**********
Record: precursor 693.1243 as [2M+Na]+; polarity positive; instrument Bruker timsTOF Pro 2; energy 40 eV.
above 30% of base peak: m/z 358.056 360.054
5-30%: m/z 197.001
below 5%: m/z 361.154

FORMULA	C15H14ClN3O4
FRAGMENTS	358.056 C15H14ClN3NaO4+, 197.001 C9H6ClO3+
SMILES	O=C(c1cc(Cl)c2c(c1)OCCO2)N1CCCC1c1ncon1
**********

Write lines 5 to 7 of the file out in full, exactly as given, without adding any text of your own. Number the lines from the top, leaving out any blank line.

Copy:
FORMULA	C15H14ClN3O4
FRAGMENTS	358.056 C15H14ClN3NaO4+, 197.001 C9H6ClO3+
SMILES	O=C(c1cc(Cl)c2c(c1)OCCO2)N1CCCC1c1ncon1